Guarding the fort
Official Caption: “Dec. 1942: Production. B-17 heavy bomber. An Army sentry guards new B-17F (Flying Fortress) bombers at the airfield of Boeing’s Seattle plant. The ship will be delivered to the Army and the Navy after they have successfully undergone flight tests. The Flying Fortress has performed with great credit in the South Pacific, over Germany and elsewhere. It is a four-engine heavy bomber capable of flying at high altitudes.”
The MP is attired in a mix of Doughboy and 1930’s gear with a 10-pouch belt, M1917 Brodie helmet, wool gloves, pre-1938 single-breasted overcoat, class B uniform complete with tie and khaki canvas leggings. His primary arm is a Winchester Model 12 riot gun.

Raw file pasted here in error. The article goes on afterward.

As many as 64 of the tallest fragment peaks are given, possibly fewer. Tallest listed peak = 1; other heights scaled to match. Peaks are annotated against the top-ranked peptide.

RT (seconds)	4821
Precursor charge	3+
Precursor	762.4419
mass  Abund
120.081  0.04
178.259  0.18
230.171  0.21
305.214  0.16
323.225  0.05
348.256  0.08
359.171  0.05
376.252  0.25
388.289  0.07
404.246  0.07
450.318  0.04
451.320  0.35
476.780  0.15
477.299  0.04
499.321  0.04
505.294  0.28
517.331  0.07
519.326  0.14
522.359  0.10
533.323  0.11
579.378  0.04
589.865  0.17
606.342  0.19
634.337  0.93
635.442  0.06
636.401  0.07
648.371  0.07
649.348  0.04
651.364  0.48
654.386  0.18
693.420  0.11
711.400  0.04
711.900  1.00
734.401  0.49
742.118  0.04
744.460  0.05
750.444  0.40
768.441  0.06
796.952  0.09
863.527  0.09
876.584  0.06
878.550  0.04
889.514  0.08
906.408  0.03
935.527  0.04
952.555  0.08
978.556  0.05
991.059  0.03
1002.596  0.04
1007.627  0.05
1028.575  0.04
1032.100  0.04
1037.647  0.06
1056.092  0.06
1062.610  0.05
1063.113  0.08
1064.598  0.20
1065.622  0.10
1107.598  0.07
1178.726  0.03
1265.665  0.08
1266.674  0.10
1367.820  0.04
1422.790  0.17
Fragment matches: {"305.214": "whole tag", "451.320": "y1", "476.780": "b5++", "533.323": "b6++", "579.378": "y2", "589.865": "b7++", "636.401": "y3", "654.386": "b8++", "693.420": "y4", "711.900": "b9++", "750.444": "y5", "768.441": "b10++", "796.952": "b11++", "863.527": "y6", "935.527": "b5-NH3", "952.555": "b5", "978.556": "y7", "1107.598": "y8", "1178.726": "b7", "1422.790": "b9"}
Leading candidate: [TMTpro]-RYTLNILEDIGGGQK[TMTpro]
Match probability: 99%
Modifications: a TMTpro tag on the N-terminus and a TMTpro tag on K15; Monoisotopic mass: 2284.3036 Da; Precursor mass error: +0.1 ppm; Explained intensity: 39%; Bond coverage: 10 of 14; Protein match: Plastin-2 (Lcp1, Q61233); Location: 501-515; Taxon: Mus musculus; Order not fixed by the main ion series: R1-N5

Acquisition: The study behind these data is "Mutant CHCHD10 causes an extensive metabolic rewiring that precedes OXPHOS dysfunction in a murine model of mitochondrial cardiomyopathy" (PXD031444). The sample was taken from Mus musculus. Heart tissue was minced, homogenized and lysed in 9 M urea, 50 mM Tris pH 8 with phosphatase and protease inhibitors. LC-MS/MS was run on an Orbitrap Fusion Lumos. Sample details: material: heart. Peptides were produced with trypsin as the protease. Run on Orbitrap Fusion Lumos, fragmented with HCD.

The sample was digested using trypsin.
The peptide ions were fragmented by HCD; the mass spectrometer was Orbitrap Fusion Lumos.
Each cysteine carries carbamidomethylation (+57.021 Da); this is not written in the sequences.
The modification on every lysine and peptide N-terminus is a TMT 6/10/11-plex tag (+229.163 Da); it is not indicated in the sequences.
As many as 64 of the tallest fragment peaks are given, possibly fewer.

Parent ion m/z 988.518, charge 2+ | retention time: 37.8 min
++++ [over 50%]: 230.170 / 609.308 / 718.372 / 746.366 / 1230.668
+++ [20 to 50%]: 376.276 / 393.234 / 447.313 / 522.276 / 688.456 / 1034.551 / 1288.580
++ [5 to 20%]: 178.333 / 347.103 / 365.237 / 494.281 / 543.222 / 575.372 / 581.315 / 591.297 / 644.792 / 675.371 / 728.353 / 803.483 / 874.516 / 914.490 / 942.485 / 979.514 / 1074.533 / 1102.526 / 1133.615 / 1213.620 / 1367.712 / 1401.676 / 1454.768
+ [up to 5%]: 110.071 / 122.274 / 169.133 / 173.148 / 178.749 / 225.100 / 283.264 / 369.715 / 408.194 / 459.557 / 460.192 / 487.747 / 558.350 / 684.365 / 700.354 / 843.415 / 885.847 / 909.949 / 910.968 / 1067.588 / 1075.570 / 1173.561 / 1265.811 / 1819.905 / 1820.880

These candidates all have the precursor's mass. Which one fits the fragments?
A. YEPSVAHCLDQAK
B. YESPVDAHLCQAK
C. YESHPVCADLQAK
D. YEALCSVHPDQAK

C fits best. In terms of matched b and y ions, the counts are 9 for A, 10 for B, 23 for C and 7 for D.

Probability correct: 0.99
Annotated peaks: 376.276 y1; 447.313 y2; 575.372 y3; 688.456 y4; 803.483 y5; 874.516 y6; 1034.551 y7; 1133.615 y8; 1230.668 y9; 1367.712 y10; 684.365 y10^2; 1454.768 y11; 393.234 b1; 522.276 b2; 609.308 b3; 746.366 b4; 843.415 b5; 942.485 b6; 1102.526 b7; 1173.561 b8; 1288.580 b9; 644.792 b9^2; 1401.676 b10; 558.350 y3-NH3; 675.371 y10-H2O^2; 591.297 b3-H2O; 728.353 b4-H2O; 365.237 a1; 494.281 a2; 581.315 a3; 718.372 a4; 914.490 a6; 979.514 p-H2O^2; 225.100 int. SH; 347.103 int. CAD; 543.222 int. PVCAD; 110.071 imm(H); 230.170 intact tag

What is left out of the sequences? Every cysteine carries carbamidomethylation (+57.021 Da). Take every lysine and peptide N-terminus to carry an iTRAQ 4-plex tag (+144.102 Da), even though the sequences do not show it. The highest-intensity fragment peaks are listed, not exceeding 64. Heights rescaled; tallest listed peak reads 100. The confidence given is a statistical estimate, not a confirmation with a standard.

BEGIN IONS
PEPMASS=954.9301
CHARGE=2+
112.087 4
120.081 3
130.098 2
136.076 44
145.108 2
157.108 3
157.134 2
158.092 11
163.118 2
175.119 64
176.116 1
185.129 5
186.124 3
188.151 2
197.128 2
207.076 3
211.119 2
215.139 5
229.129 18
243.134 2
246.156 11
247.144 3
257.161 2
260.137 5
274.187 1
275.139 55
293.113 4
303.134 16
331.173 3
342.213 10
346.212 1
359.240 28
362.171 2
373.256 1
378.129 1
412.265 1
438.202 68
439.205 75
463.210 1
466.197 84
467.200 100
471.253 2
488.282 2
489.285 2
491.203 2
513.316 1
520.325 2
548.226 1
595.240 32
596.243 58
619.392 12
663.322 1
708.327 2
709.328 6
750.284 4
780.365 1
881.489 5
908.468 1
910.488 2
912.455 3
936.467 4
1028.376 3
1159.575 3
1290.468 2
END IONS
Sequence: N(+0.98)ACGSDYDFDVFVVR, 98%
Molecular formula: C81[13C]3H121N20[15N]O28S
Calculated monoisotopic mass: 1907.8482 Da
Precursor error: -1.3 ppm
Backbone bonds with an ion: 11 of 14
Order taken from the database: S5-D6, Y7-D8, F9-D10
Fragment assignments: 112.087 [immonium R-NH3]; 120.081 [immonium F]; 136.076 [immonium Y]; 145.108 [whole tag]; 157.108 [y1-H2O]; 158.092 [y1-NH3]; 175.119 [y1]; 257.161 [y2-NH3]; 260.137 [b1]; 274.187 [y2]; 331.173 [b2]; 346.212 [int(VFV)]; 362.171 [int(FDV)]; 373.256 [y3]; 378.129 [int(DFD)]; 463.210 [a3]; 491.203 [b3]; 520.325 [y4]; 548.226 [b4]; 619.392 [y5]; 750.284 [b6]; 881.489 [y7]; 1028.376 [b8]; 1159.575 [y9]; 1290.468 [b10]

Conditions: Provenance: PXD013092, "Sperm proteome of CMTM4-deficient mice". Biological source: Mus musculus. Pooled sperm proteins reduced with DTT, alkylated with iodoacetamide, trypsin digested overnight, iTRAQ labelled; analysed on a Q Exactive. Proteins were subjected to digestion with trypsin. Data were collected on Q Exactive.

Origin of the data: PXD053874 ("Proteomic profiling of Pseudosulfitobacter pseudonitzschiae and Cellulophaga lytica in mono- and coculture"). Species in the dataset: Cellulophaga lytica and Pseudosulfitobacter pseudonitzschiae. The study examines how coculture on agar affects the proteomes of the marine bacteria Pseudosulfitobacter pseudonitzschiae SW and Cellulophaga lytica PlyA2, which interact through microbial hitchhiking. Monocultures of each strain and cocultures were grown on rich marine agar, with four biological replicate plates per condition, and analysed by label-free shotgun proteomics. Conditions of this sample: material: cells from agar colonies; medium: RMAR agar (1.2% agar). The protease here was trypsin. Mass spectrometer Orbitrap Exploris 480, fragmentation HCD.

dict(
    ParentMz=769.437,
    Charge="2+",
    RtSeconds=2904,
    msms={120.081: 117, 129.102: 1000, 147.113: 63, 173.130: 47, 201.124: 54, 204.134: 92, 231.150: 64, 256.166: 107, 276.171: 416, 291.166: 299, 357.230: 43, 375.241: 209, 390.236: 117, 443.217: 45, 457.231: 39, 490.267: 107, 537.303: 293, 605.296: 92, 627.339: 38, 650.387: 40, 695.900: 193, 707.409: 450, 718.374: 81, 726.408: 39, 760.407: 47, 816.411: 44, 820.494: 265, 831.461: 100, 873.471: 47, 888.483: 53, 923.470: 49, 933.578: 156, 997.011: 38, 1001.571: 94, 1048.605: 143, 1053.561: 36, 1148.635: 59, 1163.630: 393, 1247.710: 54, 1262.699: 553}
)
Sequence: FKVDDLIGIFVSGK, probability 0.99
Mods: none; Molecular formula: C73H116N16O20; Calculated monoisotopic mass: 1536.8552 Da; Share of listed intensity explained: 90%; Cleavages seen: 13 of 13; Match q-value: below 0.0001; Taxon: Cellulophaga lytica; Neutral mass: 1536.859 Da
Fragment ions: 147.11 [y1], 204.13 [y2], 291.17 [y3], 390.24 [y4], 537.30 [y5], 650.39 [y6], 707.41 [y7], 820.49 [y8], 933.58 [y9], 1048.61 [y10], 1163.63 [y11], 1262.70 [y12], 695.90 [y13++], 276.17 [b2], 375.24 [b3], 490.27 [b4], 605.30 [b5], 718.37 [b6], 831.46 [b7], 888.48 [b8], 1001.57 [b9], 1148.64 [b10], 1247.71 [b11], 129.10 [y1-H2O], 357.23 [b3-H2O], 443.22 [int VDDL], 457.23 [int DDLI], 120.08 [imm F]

As noted by Bruce Canfield (Complete Guide to U.S. Military Combat Shotguns), factory records indicated that Winchester delivered 61,014 Model 12s to the government between April 1942 and March 1944 in a mix of riot, training (field) and trench variants. These remained in use through Vietnam.
As for the B-17, Boeing would produce 6,981 of the iconic four-engined bombers, slightly over half of the aircraft’s 12,731-frame run. While the Seattle plant would crank out 2,300 early B-17Fs as in the photo above (note the two-piece bombardier’s nose glazing and lack of a chin turret), the majority– 4,035 bombers– would be the legendary B-17G, which bristled with 13 machine guns.